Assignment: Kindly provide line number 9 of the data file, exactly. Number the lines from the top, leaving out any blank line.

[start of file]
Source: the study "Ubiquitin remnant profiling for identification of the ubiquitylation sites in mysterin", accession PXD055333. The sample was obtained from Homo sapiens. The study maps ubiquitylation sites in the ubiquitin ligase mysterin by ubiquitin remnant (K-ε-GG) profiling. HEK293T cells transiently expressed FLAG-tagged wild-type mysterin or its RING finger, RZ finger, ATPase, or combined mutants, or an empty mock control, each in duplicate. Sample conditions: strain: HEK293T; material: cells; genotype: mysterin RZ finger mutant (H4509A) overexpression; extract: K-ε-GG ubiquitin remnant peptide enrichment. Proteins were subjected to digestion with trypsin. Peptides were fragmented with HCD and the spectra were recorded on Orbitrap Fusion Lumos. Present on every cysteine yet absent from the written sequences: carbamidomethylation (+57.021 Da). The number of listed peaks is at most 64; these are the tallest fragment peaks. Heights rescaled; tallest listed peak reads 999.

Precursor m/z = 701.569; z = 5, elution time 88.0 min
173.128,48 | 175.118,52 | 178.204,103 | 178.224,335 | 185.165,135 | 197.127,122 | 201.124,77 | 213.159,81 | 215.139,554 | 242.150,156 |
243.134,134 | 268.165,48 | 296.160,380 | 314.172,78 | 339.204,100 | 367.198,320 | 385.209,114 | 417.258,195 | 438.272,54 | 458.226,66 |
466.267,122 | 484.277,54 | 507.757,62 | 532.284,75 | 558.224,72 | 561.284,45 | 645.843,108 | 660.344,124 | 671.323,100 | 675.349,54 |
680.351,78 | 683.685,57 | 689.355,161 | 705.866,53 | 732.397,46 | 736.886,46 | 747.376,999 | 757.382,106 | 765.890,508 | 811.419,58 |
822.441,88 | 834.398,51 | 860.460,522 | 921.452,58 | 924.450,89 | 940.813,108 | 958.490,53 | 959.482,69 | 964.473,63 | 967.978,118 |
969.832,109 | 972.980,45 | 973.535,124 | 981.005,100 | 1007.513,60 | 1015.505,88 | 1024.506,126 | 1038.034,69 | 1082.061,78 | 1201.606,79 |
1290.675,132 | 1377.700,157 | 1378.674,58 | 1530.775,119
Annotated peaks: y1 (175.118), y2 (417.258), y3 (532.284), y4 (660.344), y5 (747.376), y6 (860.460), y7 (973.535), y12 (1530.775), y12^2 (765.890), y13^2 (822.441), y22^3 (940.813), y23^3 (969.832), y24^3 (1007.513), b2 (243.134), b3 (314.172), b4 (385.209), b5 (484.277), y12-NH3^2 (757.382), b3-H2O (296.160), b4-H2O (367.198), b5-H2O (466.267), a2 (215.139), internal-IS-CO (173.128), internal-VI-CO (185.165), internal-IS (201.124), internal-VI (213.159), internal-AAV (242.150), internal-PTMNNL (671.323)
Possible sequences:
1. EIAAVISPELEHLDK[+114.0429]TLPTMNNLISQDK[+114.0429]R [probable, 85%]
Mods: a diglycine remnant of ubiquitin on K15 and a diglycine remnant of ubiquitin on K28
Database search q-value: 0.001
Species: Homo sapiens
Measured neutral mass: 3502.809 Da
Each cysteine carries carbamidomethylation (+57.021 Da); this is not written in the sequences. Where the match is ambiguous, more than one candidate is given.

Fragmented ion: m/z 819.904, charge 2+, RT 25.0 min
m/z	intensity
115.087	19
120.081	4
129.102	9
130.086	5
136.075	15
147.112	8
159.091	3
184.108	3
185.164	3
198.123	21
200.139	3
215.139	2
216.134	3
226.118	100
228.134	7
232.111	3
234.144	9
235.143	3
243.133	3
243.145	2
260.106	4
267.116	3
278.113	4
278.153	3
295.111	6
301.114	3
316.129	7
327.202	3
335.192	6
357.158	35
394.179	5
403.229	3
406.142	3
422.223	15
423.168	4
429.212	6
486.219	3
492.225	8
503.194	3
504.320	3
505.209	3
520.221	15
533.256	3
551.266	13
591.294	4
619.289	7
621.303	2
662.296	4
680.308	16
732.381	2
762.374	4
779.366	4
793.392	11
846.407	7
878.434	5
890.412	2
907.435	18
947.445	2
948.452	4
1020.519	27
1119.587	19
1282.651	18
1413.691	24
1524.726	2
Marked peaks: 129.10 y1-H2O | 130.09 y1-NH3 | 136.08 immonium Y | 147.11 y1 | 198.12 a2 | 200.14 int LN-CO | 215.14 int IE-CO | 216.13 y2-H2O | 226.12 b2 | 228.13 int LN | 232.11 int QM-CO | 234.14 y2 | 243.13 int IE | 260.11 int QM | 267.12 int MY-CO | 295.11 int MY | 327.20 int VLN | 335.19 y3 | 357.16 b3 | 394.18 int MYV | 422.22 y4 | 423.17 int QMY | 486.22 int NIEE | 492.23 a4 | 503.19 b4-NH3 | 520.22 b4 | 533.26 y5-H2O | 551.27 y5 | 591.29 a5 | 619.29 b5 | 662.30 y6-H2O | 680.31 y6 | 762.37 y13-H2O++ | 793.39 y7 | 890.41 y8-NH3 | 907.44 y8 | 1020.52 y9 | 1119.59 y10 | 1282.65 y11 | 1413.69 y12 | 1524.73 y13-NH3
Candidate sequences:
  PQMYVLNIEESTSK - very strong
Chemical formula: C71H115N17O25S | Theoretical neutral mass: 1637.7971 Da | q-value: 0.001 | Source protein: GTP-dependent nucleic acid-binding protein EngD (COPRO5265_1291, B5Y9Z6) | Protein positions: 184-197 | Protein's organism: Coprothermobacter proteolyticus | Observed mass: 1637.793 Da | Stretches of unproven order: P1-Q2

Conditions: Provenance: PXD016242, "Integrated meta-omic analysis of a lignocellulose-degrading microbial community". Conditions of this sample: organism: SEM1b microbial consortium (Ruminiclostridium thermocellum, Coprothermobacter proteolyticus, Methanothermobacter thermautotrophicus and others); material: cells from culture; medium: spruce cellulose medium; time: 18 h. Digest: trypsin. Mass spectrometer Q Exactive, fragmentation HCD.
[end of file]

1290.675,132 | 1377.700,157 | 1378.674,58 | 1530.775,119